IT'S John Parsons' secret. One of the Bay's small lakes few others visit. Most people don't know it's there, or even what happens by its shores.
It's Mr Parsons' happy place, the lake. Sitting on a camp chair with his mate Superdog by his feet, he often gazes out across the water to the trees beyond, watching the bats. Thousands of them.
Sometimes he'll watch all day, totally enthralled. Because nature, he suggests, is its own brand of theatre. And this little corner of the world, near Hervey Bay's Botanic Gardens, is one of its grandest stages.
"I normally bring a telescope, a chair, a table and something to eat, and I'll just sit here when they're in and I'll just watch what's going on," he says.
"That's when you might get the hawks coming in and they'll grab them and then they'll fly off.
"When that happens there's pandemonium, it's fantastic... you sit here quietly for long enough and you'll see all the stuff that flies around here. It's amazing - I love it.
"I look around and I think how did we get all these trees? I think there's another bloke up there in the sky, other than God, and I think he had to put all this together."
"Why not God?" I ask.
"He's too busy."
John Parsons, 73, is an environmentalist with a London accent. He wears boots without laces and a red shirt showing prints of bats hanging in trees, below their silhouettes is the slogan: Hanging out in Hervey Bay.
A big set of binoculars dangles from his neck like a stethoscope would from a doctor's. And an $800 Fujifilm camera he uses to capture moments that make his heartbeat quicken rests on a tripod nearby.
Mr Parsons is part of a group of volunteers and wildlife staff who monitor bat populations in Queensland. Together they collect data that is studied by researchers so bat behaviour can be better understood.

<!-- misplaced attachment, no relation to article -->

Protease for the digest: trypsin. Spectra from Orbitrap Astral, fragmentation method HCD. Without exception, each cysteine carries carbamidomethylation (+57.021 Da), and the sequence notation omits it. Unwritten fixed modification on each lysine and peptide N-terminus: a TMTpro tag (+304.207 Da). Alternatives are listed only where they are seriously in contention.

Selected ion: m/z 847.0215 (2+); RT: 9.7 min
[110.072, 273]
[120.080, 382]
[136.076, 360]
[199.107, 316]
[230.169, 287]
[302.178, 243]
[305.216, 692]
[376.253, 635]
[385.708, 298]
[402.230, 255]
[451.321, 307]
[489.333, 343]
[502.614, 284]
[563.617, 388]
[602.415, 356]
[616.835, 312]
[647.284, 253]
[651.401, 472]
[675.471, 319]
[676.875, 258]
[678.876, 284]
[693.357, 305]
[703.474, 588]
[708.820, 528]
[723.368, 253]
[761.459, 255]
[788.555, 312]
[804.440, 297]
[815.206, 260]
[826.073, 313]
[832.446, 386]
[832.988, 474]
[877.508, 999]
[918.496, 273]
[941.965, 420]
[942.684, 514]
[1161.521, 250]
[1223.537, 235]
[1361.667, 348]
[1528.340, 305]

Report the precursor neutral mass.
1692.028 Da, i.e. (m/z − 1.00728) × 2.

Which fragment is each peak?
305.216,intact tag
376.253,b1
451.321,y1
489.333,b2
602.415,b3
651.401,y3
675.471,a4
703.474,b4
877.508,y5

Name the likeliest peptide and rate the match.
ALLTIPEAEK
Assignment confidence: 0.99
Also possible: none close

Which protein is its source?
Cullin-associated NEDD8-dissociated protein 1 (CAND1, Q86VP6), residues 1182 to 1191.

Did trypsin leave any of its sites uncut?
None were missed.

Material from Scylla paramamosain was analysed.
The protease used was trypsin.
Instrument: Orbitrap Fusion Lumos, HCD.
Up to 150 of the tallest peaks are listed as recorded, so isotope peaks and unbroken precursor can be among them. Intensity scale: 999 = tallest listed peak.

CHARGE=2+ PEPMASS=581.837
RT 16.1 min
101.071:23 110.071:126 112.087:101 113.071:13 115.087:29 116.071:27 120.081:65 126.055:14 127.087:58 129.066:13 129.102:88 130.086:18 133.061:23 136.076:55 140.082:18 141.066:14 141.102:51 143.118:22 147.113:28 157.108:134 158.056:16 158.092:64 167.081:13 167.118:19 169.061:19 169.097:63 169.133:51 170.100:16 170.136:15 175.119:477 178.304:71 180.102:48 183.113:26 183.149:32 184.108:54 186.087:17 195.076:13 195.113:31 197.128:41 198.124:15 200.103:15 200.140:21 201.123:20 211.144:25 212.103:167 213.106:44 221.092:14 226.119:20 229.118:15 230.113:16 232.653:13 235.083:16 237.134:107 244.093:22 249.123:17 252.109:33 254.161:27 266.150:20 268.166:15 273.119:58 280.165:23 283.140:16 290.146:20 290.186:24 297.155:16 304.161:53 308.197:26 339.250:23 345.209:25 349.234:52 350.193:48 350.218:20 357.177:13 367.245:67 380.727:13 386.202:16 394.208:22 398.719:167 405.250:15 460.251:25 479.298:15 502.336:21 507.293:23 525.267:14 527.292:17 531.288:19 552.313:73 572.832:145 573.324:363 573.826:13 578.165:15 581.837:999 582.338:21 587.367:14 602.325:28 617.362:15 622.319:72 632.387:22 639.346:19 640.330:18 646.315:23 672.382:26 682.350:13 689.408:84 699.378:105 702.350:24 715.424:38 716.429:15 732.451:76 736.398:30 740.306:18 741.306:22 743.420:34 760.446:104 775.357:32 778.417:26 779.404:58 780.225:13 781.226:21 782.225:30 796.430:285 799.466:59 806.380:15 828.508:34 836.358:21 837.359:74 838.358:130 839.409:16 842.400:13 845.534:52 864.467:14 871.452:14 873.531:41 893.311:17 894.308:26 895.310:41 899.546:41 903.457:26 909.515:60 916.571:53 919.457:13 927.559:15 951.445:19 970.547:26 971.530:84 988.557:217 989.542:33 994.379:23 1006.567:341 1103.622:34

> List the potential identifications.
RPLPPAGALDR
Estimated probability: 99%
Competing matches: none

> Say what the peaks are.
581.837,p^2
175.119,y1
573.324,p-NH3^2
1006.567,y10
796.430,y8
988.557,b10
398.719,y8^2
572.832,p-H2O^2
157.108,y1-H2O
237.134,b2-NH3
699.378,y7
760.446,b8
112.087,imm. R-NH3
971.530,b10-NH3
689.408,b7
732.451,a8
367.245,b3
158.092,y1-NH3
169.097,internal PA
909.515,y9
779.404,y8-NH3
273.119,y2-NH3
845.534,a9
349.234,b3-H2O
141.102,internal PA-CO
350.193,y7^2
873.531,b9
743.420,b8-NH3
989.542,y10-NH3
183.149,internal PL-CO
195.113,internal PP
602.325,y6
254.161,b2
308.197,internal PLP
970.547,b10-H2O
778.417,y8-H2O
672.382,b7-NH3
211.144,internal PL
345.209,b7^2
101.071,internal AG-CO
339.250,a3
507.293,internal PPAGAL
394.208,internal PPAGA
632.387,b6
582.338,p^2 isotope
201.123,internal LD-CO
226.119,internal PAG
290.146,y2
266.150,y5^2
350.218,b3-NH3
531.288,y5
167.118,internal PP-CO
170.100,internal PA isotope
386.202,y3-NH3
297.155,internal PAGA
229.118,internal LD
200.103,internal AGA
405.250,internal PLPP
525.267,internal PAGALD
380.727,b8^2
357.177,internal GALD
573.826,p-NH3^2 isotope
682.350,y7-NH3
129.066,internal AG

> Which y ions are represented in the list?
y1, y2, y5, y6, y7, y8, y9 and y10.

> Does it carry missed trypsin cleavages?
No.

He says the program has been going for about 10 years. Department of Environment and Heritage Protection director of wildlife Rebecca Williams says 20 flying-fox roosts in the Fraser Coast are being monitored as part of the study.
"Recent survey data estimates the total average population of these roosts to be around 578,000 black, grey-headed and little red flying-foxes," Ms Williams says.
Mr Parsons adds that in peak times populations in the region can total well into the millions.
Those are the afternoons when the sky seems to blacken earlier than it otherwise would. Those are the afternoons Mr Parsons loves. When he can be seen looking into the sky near Tooan Tooan Ck, counting and watching in awe.
"It's like David Attenborough says, 'If you haven't seen it, it's one of Mother Nature's wonders'. It's just like a big black cloud. I love it, absolutely love it. The sky goes black," he says
"It's incredible because if you look at air traffic control, at the airports, they can't manage 20
planes, and a million of these come in with no air traffic control and they don't even hit each other - it can go on for 30 or 45 minutes sometimes."
Ms Williams says the research reveals flying foxes as being roamers and wanderers. She says they are unpredictable and travel wherever the wind carriers them and food grows.
"Flying fox survey data, which vary considerably from survey to survey for each roost, confirm that these animals are extremely mobile and nomadic," she says.